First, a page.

The ruling will draw challenges to far more than concealed carry permit laws, because it explicitly rejects a legal standard — dubbed the “two-step test” — that federal courts have used to weigh Second Amendment challenges for a while. landmark Supreme Court decision on gun rights. In 2008.
Instead, the court has now ruled that a “history and tradition” standard should be used to assess these issues. This standard will require courts to assess whether a contemporary gun law is somehow analogous to regulations that existed when the Second Amendment was passed in the late 18th century.
“We’re going to see a lot of litigation,” said Adam Winkler, a professor at the University of California, Los Angeles who specializes in gun policy. “This sets a new test for Second Amendment cases that challenges most key elements of the gun safety agenda over the past decade.”
The result, according to lawyers on both sides of the firearms debate, is that current cases or even past rulings related to issues such as the banning of certain assault rifles or high-capacity magazines on handguns or rifles could have different outcomes that are more favorable to gun rights.
Mr. Stamboulieh, the lawyer for Gun Owners of America, was already acting on Thursday to ensure that federal courts where he has pending cases heed the Supreme Court’s ruling, including in a case in Hawaii challenging a law prohibiting the carrying of handguns outdoors. of the House.
“It’s a lot broader than what I thought the court was going to do,” he said. “There is so much work to do now. ”
The United States had already moved towards relaxing concealed carry requirements. Over the past decade, 22 states have passed legislation repealing licensing requirements entirely, meaning a total of 25 states do not require a license to carry a concealed weapon.
“This case reflects broad cultural shifts already underway in most other states with respect to the legal carrying of firearms in public,” said Jennifer Carlson, associate professor of sociology and government and public policy at the University. of Arizona. “The case codifies the cultural change that has already occurred in the majority of states – and imposes that change on states that have not followed this trend.”
The ruling will also potentially force changes to gun control rules passed at the local government level.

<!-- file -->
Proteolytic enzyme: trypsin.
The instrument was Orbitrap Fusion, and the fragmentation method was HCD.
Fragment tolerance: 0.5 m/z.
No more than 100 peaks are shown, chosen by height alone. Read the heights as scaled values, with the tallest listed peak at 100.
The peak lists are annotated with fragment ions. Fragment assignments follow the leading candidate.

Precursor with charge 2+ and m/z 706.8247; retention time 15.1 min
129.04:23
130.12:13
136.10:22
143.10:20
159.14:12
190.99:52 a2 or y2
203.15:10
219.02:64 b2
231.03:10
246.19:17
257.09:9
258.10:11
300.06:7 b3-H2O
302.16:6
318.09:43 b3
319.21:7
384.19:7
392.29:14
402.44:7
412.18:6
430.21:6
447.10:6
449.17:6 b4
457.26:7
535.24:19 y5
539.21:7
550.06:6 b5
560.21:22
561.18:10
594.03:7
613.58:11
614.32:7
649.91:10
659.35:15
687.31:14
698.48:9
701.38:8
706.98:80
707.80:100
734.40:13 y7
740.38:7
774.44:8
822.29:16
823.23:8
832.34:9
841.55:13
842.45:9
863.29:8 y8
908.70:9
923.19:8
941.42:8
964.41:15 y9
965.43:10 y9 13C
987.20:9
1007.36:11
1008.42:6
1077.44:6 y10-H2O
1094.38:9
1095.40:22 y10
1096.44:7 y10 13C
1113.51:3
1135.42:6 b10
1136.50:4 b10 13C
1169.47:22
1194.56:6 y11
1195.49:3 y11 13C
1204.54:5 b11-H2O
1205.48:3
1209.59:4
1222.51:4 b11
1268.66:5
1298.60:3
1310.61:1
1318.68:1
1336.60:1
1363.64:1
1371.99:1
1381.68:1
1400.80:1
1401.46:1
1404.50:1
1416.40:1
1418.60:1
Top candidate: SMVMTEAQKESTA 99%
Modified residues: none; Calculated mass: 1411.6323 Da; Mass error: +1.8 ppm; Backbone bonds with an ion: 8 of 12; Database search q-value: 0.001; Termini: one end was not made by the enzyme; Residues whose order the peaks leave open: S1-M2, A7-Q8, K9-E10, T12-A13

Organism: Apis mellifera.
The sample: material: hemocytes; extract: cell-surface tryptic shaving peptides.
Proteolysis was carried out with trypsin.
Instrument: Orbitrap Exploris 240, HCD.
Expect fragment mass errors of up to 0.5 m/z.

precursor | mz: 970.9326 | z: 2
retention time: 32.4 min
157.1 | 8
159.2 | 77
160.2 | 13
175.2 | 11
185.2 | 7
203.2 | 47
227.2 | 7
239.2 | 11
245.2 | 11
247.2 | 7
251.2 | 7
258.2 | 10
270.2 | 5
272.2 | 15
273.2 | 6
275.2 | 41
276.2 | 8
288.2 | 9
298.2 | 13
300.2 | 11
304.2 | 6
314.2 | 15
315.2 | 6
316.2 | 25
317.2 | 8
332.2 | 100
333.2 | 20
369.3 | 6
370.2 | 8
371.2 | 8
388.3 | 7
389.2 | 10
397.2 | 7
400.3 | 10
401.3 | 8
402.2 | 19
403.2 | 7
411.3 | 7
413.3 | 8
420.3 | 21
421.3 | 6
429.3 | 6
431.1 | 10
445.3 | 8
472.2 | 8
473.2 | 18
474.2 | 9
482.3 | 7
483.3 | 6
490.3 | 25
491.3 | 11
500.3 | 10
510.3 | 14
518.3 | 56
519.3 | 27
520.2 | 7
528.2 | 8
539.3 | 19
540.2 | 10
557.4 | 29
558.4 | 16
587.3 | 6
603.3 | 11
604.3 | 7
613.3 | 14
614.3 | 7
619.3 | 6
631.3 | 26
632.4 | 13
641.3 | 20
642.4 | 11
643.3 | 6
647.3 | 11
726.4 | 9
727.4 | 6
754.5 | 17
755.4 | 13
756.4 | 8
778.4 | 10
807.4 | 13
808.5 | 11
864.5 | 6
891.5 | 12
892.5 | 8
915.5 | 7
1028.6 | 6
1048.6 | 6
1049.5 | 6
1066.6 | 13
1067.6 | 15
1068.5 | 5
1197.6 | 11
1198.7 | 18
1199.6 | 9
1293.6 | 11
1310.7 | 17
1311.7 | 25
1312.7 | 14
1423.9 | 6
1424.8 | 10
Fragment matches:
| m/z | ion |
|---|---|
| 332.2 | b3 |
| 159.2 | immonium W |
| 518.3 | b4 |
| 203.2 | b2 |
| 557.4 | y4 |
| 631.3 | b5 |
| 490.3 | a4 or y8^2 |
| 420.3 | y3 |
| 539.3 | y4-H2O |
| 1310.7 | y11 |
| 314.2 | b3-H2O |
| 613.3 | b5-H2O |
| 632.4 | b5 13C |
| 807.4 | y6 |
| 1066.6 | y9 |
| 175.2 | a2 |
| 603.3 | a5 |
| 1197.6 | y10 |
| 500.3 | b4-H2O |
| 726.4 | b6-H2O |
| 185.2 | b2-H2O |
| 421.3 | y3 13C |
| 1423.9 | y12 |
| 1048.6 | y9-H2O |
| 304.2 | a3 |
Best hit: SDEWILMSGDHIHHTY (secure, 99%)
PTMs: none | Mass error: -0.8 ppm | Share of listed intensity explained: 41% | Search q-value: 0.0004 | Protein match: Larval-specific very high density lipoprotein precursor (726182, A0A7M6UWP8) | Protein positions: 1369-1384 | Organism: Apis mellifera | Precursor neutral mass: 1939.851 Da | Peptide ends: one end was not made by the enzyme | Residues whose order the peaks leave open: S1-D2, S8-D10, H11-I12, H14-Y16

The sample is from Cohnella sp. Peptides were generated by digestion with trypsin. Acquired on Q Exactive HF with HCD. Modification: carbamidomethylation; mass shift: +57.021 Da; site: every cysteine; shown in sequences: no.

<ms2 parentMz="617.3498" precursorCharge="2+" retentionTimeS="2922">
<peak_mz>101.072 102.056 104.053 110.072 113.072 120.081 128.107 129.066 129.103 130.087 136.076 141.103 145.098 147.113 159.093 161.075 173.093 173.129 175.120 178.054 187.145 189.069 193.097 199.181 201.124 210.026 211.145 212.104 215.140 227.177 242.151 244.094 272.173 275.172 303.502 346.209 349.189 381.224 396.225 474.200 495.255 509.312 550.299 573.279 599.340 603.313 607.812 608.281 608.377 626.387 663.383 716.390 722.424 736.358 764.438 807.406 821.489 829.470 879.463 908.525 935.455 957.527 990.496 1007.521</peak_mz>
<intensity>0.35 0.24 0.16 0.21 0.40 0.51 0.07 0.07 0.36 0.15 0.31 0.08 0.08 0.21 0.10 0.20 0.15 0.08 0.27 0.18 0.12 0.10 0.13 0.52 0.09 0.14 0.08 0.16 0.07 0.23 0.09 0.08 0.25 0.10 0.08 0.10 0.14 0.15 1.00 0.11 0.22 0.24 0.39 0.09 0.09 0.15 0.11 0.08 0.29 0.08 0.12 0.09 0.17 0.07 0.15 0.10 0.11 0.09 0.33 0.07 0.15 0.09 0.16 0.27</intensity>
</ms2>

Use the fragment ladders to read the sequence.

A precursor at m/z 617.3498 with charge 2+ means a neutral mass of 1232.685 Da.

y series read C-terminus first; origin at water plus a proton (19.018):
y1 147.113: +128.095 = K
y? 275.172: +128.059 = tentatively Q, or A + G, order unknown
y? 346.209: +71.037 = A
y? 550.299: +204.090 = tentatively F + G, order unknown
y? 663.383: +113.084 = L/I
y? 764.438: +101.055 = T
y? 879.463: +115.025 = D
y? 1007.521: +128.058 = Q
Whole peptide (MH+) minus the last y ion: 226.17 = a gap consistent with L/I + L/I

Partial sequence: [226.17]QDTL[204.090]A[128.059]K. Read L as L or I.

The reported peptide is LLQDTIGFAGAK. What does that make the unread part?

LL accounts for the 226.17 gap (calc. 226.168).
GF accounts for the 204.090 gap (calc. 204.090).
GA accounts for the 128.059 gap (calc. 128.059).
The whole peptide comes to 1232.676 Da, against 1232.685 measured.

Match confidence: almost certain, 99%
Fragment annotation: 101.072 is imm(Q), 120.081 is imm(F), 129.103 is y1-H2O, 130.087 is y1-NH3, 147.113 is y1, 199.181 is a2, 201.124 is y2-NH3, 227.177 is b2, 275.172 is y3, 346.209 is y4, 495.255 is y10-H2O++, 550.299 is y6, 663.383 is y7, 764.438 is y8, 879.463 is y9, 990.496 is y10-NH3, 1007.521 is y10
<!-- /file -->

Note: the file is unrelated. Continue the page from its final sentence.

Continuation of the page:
California permits gun owners to carry concealed weapons, but permit authorization is left to the discretion of local law enforcement and varies widely. In rural counties or jurisdictions with Republican police chiefs or sheriffs — Sacramento, for example — out-of-home gun permits typically require little more than a firearm safety class. fire, a clean criminal record and charges.
In the more populated areas of the state, however, gun owners hoping to carry a concealed firearm may face considerable hurdles.
Applicants to San Francisco must provide “compelling evidence” that they or their families currently face “a significant risk of danger to life or serious bodily harm”, and that law enforcement or a reasonable avoidance cannot adequately resolve the problem. They must also complete 16 hours of firearms training, pass a background check and psychological exam, and have no history indicating a propensity for gun violence or neglect. Even then, the sheriff’s decision is “discretionary and final,” according to local guidelines.
California’s gun laws are among the strictest in the country, and researchers largely credit them with a gun death rate nearly 40% lower than the rest of the country. On Thursday, state lawmakers and Attorney General Rob Bonta said they had been adjusting legislation for some time with New York’s case in mind.
Bonta acknowledged the ruling would ban the state’s requirement that Californians must show “good cause” to carry a firearm in public, but he said other requirements appeared to remain constitutional, including background checks and firearms safety training. “States,” he said, “always have the right to limit concealed carry permits to those who can safely possess firearms.”
In New York City, Mayor Eric Adams said the decision could lead New Yorkers to worry that anyone around them may be carrying a gun.
“We cannot allow New York to become the wild Wild West,” said Mr. Adams, a Democrat who has focused on reducing crime in the city. “This is unacceptable.”
But the decision was celebrated elsewhere.
In Hawaii, George Young, a Vietnam veteran who challenged state law that requires residents to identify specific reasons why they should be allowed to carry a handgun outside their homes, was ” ecstatic” to learn of the Supreme Court’s decision, his lawyer said. , Alan Alexander Beck.
“He finally asserted his Second Amendment rights,” Mr. Beck said of his client. “It not only defends Mr. Young’s rights in this case, it gives us the opportunity to assert the Second Amendment rights of other people.”
Alain Delaqueriere contributed to the research.